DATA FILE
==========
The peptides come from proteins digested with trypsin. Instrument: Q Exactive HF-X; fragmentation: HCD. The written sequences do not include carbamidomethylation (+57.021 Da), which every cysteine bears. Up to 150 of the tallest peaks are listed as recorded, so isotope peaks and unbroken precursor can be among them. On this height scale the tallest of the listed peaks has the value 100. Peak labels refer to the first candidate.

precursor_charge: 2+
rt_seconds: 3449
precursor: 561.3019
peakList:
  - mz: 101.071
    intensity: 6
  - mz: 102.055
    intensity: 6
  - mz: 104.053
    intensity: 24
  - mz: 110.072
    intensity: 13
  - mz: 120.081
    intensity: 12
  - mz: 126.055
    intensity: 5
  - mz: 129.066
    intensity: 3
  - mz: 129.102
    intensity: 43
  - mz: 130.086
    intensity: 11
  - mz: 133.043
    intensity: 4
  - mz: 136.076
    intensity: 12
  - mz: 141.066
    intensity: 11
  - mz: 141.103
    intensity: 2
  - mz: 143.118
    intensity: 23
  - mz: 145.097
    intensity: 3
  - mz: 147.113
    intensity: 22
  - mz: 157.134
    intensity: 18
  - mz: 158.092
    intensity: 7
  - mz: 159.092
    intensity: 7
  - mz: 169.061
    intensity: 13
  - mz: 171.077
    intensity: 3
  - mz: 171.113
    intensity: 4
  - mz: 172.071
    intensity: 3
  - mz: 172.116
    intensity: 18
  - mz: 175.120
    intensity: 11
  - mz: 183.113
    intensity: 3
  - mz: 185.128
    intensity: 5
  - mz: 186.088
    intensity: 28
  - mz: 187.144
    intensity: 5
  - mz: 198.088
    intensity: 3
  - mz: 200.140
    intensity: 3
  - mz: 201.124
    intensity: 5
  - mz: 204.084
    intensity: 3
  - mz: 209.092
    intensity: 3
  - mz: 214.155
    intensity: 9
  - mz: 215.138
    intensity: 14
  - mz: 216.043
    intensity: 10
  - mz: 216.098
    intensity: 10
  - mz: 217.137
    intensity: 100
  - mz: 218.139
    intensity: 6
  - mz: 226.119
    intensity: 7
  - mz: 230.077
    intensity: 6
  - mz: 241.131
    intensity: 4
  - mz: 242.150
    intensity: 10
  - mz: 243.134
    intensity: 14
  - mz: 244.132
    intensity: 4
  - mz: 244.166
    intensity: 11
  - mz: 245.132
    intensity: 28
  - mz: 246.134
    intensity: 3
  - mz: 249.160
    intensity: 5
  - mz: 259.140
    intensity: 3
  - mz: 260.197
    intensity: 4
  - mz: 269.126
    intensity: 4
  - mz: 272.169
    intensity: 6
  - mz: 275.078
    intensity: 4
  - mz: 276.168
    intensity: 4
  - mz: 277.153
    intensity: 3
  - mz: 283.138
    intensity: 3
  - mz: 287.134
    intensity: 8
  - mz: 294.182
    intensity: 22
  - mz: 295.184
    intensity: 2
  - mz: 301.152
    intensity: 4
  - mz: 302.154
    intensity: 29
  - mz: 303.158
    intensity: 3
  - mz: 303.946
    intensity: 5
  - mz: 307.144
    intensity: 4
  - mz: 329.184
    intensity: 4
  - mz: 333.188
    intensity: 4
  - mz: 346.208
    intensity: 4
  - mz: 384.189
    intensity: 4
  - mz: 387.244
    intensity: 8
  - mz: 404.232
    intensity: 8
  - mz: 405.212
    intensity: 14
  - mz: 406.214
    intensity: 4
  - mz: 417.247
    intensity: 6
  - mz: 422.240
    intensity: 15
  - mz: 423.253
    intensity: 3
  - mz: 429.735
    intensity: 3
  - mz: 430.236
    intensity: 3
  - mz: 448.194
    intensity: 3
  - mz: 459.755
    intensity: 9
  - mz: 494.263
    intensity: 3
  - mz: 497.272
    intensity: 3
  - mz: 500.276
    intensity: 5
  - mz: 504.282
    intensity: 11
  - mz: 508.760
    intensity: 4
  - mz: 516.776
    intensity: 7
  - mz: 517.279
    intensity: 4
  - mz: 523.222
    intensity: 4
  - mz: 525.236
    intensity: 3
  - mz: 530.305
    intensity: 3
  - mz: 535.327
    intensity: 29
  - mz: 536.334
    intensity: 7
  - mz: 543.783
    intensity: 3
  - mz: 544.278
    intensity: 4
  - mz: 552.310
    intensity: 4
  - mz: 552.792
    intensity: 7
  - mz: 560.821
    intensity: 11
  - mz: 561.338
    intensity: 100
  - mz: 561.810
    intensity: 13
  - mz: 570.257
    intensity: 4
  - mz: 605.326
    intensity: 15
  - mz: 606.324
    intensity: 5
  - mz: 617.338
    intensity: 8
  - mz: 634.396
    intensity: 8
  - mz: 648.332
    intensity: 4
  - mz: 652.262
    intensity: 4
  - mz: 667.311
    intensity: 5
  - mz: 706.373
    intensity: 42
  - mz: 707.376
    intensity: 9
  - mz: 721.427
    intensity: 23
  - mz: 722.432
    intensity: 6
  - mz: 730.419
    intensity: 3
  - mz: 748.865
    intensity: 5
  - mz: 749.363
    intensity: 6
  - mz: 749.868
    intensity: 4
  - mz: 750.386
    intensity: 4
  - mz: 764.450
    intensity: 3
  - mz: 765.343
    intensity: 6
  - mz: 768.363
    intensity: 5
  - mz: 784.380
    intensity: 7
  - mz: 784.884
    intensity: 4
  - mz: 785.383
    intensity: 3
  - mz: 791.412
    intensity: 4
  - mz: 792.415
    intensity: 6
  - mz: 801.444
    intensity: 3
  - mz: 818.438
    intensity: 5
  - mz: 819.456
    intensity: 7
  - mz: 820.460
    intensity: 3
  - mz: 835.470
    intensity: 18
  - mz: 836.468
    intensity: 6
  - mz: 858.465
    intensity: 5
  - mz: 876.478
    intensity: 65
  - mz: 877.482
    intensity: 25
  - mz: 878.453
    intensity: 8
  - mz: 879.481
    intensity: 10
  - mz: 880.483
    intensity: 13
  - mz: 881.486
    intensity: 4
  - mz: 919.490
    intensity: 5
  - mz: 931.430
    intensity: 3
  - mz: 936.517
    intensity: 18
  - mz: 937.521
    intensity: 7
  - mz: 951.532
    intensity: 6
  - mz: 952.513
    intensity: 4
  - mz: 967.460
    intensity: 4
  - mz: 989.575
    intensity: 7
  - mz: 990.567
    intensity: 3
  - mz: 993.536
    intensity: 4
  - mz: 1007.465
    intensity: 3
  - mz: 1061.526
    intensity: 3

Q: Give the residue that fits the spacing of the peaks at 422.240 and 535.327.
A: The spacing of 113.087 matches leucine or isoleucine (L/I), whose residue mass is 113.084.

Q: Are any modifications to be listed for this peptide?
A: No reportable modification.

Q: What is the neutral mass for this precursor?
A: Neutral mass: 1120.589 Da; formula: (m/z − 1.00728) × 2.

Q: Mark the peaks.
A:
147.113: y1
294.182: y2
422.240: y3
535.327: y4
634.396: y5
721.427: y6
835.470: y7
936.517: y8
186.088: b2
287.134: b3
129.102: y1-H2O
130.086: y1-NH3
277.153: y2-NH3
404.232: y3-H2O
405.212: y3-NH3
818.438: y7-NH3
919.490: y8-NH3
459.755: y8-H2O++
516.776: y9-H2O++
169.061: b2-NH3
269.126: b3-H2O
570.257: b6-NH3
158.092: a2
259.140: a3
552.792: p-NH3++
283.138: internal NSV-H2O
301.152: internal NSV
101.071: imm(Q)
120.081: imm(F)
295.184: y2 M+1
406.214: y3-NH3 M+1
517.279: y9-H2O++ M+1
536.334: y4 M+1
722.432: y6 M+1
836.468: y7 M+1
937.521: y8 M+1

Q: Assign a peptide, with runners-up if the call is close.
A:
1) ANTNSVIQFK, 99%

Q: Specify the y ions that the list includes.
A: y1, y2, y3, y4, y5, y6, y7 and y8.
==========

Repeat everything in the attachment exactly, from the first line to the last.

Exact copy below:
The peptides come from proteins digested with trypsin. Instrument: Q Exactive HF-X; fragmentation: HCD. The written sequences do not include carbamidomethylation (+57.021 Da), which every cysteine bears. Up to 150 of the tallest peaks are listed as recorded, so isotope peaks and unbroken precursor can be among them. On this height scale the tallest of the listed peaks has the value 100. Peak labels refer to the first candidate.

precursor_charge: 2+
rt_seconds: 3449
precursor: 561.3019
peakList:
  - mz: 101.071
    intensity: 6
  - mz: 102.055
    intensity: 6
  - mz: 104.053
    intensity: 24
  - mz: 110.072
    intensity: 13
  - mz: 120.081
    intensity: 12
  - mz: 126.055
    intensity: 5
  - mz: 129.066
    intensity: 3
  - mz: 129.102
    intensity: 43
  - mz: 130.086
    intensity: 11
  - mz: 133.043
    intensity: 4
  - mz: 136.076
    intensity: 12
  - mz: 141.066
    intensity: 11
  - mz: 141.103
    intensity: 2
  - mz: 143.118
    intensity: 23
  - mz: 145.097
    intensity: 3
  - mz: 147.113
    intensity: 22
  - mz: 157.134
    intensity: 18
  - mz: 158.092
    intensity: 7
  - mz: 159.092
    intensity: 7
  - mz: 169.061
    intensity: 13
  - mz: 171.077
    intensity: 3
  - mz: 171.113
    intensity: 4
  - mz: 172.071
    intensity: 3
  - mz: 172.116
    intensity: 18
  - mz: 175.120
    intensity: 11
  - mz: 183.113
    intensity: 3
  - mz: 185.128
    intensity: 5
  - mz: 186.088
    intensity: 28
  - mz: 187.144
    intensity: 5
  - mz: 198.088
    intensity: 3
  - mz: 200.140
    intensity: 3
  - mz: 201.124
    intensity: 5
  - mz: 204.084
    intensity: 3
  - mz: 209.092
    intensity: 3
  - mz: 214.155
    intensity: 9
  - mz: 215.138
    intensity: 14
  - mz: 216.043
    intensity: 10
  - mz: 216.098
    intensity: 10
  - mz: 217.137
    intensity: 100
  - mz: 218.139
    intensity: 6
  - mz: 226.119
    intensity: 7
  - mz: 230.077
    intensity: 6
  - mz: 241.131
    intensity: 4
  - mz: 242.150
    intensity: 10
  - mz: 243.134
    intensity: 14
  - mz: 244.132
    intensity: 4
  - mz: 244.166
    intensity: 11
  - mz: 245.132
    intensity: 28
  - mz: 246.134
    intensity: 3
  - mz: 249.160
    intensity: 5
  - mz: 259.140
    intensity: 3
  - mz: 260.197
    intensity: 4
  - mz: 269.126
    intensity: 4
  - mz: 272.169
    intensity: 6
  - mz: 275.078
    intensity: 4
  - mz: 276.168
    intensity: 4
  - mz: 277.153
    intensity: 3
  - mz: 283.138
    intensity: 3
  - mz: 287.134
    intensity: 8
  - mz: 294.182
    intensity: 22
  - mz: 295.184
    intensity: 2
  - mz: 301.152
    intensity: 4
  - mz: 302.154
    intensity: 29
  - mz: 303.158
    intensity: 3
  - mz: 303.946
    intensity: 5
  - mz: 307.144
    intensity: 4
  - mz: 329.184
    intensity: 4
  - mz: 333.188
    intensity: 4
  - mz: 346.208
    intensity: 4
  - mz: 384.189
    intensity: 4
  - mz: 387.244
    intensity: 8
  - mz: 404.232
    intensity: 8
  - mz: 405.212
    intensity: 14
  - mz: 406.214
    intensity: 4
  - mz: 417.247
    intensity: 6
  - mz: 422.240
    intensity: 15
  - mz: 423.253
    intensity: 3
  - mz: 429.735
    intensity: 3
  - mz: 430.236
    intensity: 3
  - mz: 448.194
    intensity: 3
  - mz: 459.755
    intensity: 9
  - mz: 494.263
    intensity: 3
  - mz: 497.272
    intensity: 3
  - mz: 500.276
    intensity: 5
  - mz: 504.282
    intensity: 11
  - mz: 508.760
    intensity: 4
  - mz: 516.776
    intensity: 7
  - mz: 517.279
    intensity: 4
  - mz: 523.222
    intensity: 4
  - mz: 525.236
    intensity: 3
  - mz: 530.305
    intensity: 3
  - mz: 535.327
    intensity: 29
  - mz: 536.334
    intensity: 7
  - mz: 543.783
    intensity: 3
  - mz: 544.278
    intensity: 4
  - mz: 552.310
    intensity: 4
  - mz: 552.792
    intensity: 7
  - mz: 560.821
    intensity: 11
  - mz: 561.338
    intensity: 100
  - mz: 561.810
    intensity: 13
  - mz: 570.257
    intensity: 4
  - mz: 605.326
    intensity: 15
  - mz: 606.324
    intensity: 5
  - mz: 617.338
    intensity: 8
  - mz: 634.396
    intensity: 8
  - mz: 648.332
    intensity: 4
  - mz: 652.262
    intensity: 4
  - mz: 667.311
    intensity: 5
  - mz: 706.373
    intensity: 42
  - mz: 707.376
    intensity: 9
  - mz: 721.427
    intensity: 23
  - mz: 722.432
    intensity: 6
  - mz: 730.419
    intensity: 3
  - mz: 748.865
    intensity: 5
  - mz: 749.363
    intensity: 6
  - mz: 749.868
    intensity: 4
  - mz: 750.386
    intensity: 4
  - mz: 764.450
    intensity: 3
  - mz: 765.343
    intensity: 6
  - mz: 768.363
    intensity: 5
  - mz: 784.380
    intensity: 7
  - mz: 784.884
    intensity: 4
  - mz: 785.383
    intensity: 3
  - mz: 791.412
    intensity: 4
  - mz: 792.415
    intensity: 6
  - mz: 801.444
    intensity: 3
  - mz: 818.438
    intensity: 5
  - mz: 819.456
    intensity: 7
  - mz: 820.460
    intensity: 3
  - mz: 835.470
    intensity: 18
  - mz: 836.468
    intensity: 6
  - mz: 858.465
    intensity: 5
  - mz: 876.478
    intensity: 65
  - mz: 877.482
    intensity: 25
  - mz: 878.453
    intensity: 8
  - mz: 879.481
    intensity: 10
  - mz: 880.483
    intensity: 13
  - mz: 881.486
    intensity: 4
  - mz: 919.490
    intensity: 5
  - mz: 931.430
    intensity: 3
  - mz: 936.517
    intensity: 18
  - mz: 937.521
    intensity: 7
  - mz: 951.532
    intensity: 6
  - mz: 952.513
    intensity: 4
  - mz: 967.460
    intensity: 4
  - mz: 989.575
    intensity: 7
  - mz: 990.567
    intensity: 3
  - mz: 993.536
    intensity: 4
  - mz: 1007.465
    intensity: 3
  - mz: 1061.526
    intensity: 3

Q: Give the residue that fits the spacing of the peaks at 422.240 and 535.327.
A: The spacing of 113.087 matches leucine or isoleucine (L/I), whose residue mass is 113.084.

Q: Are any modifications to be listed for this peptide?
A: No reportable modification.

Q: What is the neutral mass for this precursor?
A: Neutral mass: 1120.589 Da; formula: (m/z − 1.00728) × 2.

Q: Mark the peaks.
A:
147.113: y1
294.182: y2
422.240: y3
535.327: y4
634.396: y5
721.427: y6
835.470: y7
936.517: y8
186.088: b2
287.134: b3
129.102: y1-H2O
130.086: y1-NH3
277.153: y2-NH3
404.232: y3-H2O
405.212: y3-NH3
818.438: y7-NH3
919.490: y8-NH3
459.755: y8-H2O++
516.776: y9-H2O++
169.061: b2-NH3
269.126: b3-H2O
570.257: b6-NH3
158.092: a2
259.140: a3
552.792: p-NH3++
283.138: internal NSV-H2O
301.152: internal NSV
101.071: imm(Q)
120.081: imm(F)
295.184: y2 M+1
406.214: y3-NH3 M+1
517.279: y9-H2O++ M+1
536.334: y4 M+1
722.432: y6 M+1
836.468: y7 M+1
937.521: y8 M+1

Q: Assign a peptide, with runners-up if the call is close.
A:
1) ANTNSVIQFK, 99%

Q: Specify the y ions that the list includes.
A: y1, y2, y3, y4, y5, y6, y7 and y8.